Independent Generators Shift Investment Focus Towards Gas Peakers

In the last of our three-part series exploring the independent generation market, Vice-President for Asset Optimisation, James Graham outlines how project developers are shifting the focus of their investment to gas peaking plant in order to complement renewable assets.

During the first phase of their contribution to the UK’s energy ambitions, energy entrepreneurs rapidly developed thousands of renewable generation projects. The need for more renewables still very much remains, but now that need is as part of a smarter energy mix which will in turn support further low-carbon generation in the future.

A new phase for the sector is now underway and we are seeing the most innovative and ambitious project developers diversifying into these new areas. By harnessing optimisation services, they are able to ensure that they can compete to supply the balancing and ancillary services now required by National Grid.

While battery storage is perhaps the most obvious form of diversification for independent generators, investing in gas “peakers” and other forms of flexible generation has been one of the key trends we’ve observed during the past year.

£36.6m was invested by existing energy entrepreneurs in peaking plants that delivered electricity during 2018 - a significant proportion of the £106.9m total investment in gas peakers that delivered last year. Interestingly, the majority of this investment was concentrated on the North of England – primarily due to lower land costs.Projects completed last year included Suncredit Energy’s 4MW gas-to-power peaking plant near Doncaster in Yorkshire, with an engine capable of ramping up in less than two minutes. They are also close to completing a 20MW peaking site near Taunton in Somerset.  Suncredit has even increased its peaking construction programme for 2019-20 - to more than 130MW of capacity - in light of recent successes.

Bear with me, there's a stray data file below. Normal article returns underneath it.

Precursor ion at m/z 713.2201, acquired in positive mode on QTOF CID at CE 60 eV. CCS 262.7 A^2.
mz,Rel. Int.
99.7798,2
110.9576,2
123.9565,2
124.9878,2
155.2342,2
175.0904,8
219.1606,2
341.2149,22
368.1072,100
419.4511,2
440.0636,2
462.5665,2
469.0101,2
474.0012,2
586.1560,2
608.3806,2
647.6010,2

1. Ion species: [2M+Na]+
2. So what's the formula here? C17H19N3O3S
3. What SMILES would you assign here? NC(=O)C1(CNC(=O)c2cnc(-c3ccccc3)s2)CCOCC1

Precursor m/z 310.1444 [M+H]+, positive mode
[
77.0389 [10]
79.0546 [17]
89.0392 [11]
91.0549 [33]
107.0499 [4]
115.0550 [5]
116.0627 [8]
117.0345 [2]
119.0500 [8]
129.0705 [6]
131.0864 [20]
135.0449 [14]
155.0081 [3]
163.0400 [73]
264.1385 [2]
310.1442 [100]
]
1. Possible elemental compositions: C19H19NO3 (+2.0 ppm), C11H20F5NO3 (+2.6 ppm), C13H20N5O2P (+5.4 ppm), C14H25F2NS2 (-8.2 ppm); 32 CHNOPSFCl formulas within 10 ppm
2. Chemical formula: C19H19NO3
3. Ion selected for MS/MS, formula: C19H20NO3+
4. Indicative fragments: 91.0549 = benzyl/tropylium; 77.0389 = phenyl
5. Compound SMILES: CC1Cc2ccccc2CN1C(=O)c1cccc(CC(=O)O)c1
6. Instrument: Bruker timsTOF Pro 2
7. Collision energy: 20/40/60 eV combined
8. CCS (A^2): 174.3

Such investment in peaking plant allows independent generators to diversify into a range of wholesale power markets, enabling them to take a more creative approach to how they sell their power. Traditionally, they have focused on longer term forward markets, but there are growing opportunities to benefit from participating in shorter term markets such as day ahead; intra-day; and imbalance.

Flexible generation assets will now also be able to bid into the Balancing Mechanism too, after the market was opened up to embedded generators - those projects which are connected to the local distribution networks instead of the main national transmission network.

A number of Distribution Network Operators have also recently launched flexibility tenders, including Western Power Distribution (WPD), who launched a tender seeking demand response services totalling 93.4MW across 12 locations in its local area. Scottish & Southern Energy Networks is also looking to procure flexibility and demand-side response services across its network with no cap on the amount it is looking for.

These tenders represent a further potential revenue stream for independent generators and highlights the flexible applications for gas peakers.

To find out how flexible generation not only creates new revenue streams, but also opens the door to further deployment of renewables by helping to balance the grid, download our Energy Entrepreneurs Report 2019.


About the author


James joined SmartestEnergy in 2012 as a Business Development Manager after more than a decade’s experience working in the energy sector and later became Head of Direct Sales. In his current role he is responsible for delivery of sales through SmartestEnergy’s Asset Optimisation function. His role focuses on working with customers to deliver value from flexibility across generation and demand response. His career in the energy industry has seen him hold senior roles with companies including Reactive Technologies and Bergen Energi.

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